The weather in the Languedoc has been a talking point, apparently it is not just a topic for us British people. No rain since June 12th, very high temperatures, 39C one day last week. Fires in the garrigue, vineyards and even towns, including our neighbouring village of Roujan. The result of this has been fissures in the ground, e.g. the photograph below in one of Jeff’s vineyards.
Some of the vignerons in the area have been irrigating their vines and a sign of this has been evident too. If you look at the photos below you will see white traces in the soil. This is calcium carbonate which is a product of the water imported to irrigate the vines. In other words the irrigation is changing the nature of the soil itself.
The vines themselves are remarkably resistant and strong even in the face of the lack of water. This summer is nothing unusual for the Languedoc but it builds on a fairly dry year in 2014 too. The leaves of the vines are curling in on themselves, a sign of some stress.
Other problems are showing too. Esca is a virulent wood disease which is a major threat to the vineyards of France, working like a cancer inside the wood. It suddenly emerges and affects the leaves and causes the grapes to shrivel and drop off.
Some have linked its spread with rainy springs and higher summer temperatures, such as 2015. There is no cure, it was formerly treated with arsenic but that has, understandably, been banned. It is thought that 10 – 20% of French vines may be infected by the fungus, they have to be replaced and, of course, they take time to grow and don’t produce the same quality as older vines would have produced.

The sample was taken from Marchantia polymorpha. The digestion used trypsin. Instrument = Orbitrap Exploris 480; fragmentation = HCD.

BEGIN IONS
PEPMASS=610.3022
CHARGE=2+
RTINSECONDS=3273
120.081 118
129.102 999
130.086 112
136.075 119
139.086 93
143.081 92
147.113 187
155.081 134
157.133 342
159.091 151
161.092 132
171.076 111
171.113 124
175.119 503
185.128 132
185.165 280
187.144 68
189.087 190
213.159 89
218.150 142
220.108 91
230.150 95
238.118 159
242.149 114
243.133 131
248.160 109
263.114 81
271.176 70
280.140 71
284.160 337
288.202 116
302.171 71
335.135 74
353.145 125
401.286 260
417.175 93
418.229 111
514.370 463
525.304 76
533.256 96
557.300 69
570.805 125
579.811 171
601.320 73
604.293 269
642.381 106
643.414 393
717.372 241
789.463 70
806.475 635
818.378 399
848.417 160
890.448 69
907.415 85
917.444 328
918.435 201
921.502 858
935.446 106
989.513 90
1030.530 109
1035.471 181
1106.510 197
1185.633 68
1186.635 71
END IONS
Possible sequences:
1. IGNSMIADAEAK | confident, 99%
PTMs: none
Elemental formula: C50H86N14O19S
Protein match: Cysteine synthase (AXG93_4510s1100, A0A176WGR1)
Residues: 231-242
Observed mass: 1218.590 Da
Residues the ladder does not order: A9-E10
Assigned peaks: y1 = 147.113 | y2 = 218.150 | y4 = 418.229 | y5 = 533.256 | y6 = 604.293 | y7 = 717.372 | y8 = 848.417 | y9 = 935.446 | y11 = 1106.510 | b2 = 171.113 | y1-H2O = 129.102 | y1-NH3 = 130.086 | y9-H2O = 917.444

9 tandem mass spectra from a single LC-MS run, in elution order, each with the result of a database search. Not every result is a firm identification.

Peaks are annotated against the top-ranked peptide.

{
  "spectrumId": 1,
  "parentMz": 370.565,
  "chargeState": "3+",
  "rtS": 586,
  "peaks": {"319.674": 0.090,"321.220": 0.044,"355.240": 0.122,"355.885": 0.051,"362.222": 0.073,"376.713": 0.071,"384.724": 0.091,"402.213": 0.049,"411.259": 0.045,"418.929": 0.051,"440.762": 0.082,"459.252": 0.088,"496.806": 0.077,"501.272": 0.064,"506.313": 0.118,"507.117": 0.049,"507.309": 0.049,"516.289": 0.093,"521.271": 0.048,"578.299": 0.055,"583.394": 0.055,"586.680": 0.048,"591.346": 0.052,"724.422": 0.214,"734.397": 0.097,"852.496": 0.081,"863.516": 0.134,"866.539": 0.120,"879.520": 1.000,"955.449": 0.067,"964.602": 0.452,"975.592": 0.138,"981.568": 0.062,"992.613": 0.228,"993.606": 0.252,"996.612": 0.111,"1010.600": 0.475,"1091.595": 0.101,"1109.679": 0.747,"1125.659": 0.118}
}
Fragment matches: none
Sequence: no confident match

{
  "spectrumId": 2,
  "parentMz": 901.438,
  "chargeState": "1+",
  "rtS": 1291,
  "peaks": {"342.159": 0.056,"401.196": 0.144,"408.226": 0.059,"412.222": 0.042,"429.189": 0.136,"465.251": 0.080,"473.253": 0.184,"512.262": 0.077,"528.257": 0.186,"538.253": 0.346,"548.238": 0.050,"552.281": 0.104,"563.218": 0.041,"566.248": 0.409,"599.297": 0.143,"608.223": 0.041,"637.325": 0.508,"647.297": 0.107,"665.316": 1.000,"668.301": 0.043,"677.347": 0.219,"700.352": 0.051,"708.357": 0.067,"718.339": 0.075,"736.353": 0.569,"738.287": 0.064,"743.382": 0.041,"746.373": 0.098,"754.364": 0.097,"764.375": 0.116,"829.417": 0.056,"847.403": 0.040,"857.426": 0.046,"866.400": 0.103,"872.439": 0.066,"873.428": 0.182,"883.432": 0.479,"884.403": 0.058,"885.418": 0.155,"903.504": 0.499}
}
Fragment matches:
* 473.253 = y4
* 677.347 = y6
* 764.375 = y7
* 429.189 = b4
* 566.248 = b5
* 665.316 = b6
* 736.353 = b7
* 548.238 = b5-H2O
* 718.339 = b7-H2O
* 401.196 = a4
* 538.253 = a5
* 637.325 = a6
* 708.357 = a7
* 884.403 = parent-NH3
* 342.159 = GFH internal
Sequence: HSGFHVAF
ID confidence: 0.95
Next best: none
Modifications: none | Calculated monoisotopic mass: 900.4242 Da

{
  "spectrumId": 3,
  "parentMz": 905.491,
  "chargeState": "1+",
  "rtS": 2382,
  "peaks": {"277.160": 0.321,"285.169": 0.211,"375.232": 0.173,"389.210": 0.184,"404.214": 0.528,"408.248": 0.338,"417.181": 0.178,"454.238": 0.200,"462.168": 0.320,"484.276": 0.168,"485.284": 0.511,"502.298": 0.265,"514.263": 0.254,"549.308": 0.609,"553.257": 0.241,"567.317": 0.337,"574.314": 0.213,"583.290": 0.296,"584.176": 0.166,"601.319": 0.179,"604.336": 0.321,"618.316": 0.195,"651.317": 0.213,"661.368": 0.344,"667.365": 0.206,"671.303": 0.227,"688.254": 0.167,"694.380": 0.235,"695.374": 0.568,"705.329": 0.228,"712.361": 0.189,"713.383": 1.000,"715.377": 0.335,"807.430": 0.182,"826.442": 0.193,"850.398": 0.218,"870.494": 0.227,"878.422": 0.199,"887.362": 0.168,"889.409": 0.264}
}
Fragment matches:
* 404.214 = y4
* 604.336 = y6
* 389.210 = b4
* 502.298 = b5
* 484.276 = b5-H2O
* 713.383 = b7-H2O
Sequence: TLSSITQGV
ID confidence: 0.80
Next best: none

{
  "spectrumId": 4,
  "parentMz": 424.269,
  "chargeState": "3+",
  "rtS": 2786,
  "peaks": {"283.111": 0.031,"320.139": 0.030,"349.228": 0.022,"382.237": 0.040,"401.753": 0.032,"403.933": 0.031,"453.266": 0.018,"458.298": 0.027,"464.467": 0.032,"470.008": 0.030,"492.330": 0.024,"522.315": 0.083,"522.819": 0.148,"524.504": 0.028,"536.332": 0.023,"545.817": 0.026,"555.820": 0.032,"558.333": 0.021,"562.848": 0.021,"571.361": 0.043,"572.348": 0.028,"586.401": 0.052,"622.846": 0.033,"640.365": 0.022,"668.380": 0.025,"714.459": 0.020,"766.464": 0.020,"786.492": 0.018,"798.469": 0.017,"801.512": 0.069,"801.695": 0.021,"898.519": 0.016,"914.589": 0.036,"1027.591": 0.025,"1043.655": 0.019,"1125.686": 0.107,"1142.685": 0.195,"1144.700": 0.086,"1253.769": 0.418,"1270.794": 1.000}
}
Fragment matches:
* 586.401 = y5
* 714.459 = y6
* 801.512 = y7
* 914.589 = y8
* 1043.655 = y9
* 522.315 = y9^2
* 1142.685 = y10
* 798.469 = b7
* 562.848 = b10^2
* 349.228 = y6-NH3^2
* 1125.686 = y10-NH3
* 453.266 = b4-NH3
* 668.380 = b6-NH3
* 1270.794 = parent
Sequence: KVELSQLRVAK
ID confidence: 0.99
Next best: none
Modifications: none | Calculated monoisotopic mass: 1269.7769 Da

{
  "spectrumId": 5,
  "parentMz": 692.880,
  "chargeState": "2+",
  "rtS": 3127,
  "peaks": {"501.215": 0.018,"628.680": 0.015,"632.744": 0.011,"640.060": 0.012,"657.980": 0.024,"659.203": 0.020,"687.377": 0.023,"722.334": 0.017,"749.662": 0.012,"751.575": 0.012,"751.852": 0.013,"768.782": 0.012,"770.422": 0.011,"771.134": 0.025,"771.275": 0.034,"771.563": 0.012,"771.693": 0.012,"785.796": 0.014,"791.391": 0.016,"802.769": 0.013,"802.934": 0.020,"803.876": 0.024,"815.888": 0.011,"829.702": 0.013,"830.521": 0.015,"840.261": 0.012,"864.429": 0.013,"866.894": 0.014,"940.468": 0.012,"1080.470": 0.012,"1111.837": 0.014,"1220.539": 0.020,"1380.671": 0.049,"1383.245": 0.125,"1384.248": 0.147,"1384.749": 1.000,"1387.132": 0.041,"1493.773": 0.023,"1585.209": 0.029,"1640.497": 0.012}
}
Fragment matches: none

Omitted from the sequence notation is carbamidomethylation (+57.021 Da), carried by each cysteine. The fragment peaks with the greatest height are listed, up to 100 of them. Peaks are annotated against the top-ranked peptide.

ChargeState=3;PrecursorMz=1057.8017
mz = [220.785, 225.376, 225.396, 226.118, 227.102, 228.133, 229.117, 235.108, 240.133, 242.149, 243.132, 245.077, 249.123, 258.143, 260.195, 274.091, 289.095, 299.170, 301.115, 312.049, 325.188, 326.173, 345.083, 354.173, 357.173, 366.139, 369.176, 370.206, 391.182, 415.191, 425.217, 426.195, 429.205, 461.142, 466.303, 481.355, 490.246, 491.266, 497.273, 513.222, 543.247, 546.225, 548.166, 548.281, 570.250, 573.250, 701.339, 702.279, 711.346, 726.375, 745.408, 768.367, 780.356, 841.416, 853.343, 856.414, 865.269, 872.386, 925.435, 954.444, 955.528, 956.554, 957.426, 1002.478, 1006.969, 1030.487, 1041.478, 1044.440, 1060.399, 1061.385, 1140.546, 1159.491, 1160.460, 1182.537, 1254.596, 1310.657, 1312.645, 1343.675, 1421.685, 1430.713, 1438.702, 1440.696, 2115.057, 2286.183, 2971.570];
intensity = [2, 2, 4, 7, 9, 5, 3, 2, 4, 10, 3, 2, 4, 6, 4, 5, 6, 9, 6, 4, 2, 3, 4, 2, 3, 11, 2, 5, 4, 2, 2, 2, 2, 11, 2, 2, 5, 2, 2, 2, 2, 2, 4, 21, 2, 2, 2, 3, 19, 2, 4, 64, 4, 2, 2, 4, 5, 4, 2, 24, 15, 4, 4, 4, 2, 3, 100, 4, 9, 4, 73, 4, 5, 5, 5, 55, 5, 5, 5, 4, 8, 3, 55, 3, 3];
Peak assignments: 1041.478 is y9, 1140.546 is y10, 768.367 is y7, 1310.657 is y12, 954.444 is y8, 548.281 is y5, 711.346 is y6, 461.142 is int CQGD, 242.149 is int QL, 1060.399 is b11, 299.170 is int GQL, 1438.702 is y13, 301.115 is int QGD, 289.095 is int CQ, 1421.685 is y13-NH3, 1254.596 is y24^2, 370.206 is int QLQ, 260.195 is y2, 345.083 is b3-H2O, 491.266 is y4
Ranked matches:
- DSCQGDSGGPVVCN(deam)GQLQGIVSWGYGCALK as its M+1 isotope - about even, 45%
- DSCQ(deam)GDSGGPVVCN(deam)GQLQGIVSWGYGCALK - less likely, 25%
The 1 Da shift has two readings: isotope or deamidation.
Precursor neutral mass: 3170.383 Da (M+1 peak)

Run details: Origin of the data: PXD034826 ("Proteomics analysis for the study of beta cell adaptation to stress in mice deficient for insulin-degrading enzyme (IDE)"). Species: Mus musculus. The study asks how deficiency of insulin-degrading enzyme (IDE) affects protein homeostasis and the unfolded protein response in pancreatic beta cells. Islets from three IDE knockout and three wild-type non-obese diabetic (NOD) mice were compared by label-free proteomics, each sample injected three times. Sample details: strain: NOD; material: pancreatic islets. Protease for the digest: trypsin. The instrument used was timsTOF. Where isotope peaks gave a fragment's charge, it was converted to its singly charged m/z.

One perennial problem is vers de la grappe. These are the larvae of butterflies and they grow in coccoons amongst the grape bunches, leaving a white filament as proof of their residence. They pierce the skins of some grapes causing them to be ruined.
Careful pruning must follow.
Bats and other predators eat these pests which is why Jeff, amongst others, encourages bats to live near his vines by putting up bat houses and encouraging the growth of plants, trees etc around and amongst their vineyards.
The main concern is that the lack of water will reduce yields, rain would help to swell the grapes and produce more wine. Some rain was forecast on July 22nd but in Puimisson and many other areas, none arrived.
Not all bad news however. The vines are resistant and the careful management of soils, unlike the irrigated vines above, means that their roots go deep into the soil searching for water. Struggling vines produce the most interesting wines. Let us hope that this is the case in 2015.
Diversity amongst the vines at Mas Coutelou continues, less than 10 metres from the fissure in the ground above were these partridge eggs which had hatched recently.
And in the cellars work has begun to replace the leaky roof, which is built on timbers hundreds of years in age. It is a beautiful roof and happily the timbers have been saved, most tiles will be recycled. I will write more about the changes in the cellar as preparations for the vendange begin.
And finally véraison is in full swing. The change of colour of the red grapes is one of the key events in their development as they approach maturity. This marks the change in growth of the berries, they are now producing sugars within the grape rather than concentrating on simply growing and producing acidity. It is certainly one of the most noticeable and landmark changes in the grapes.
Véraison and the increase in sugar levels also attracts more animals to eat them, birds, insects etc. Problems, problems everywhere. Who would be a vigneron?
Two creatures love being in the vines for sure, me to watch their growth and, more importantly, Icare who loves to be in amongst the dirt and, in this heat, he loves the shade of the vines.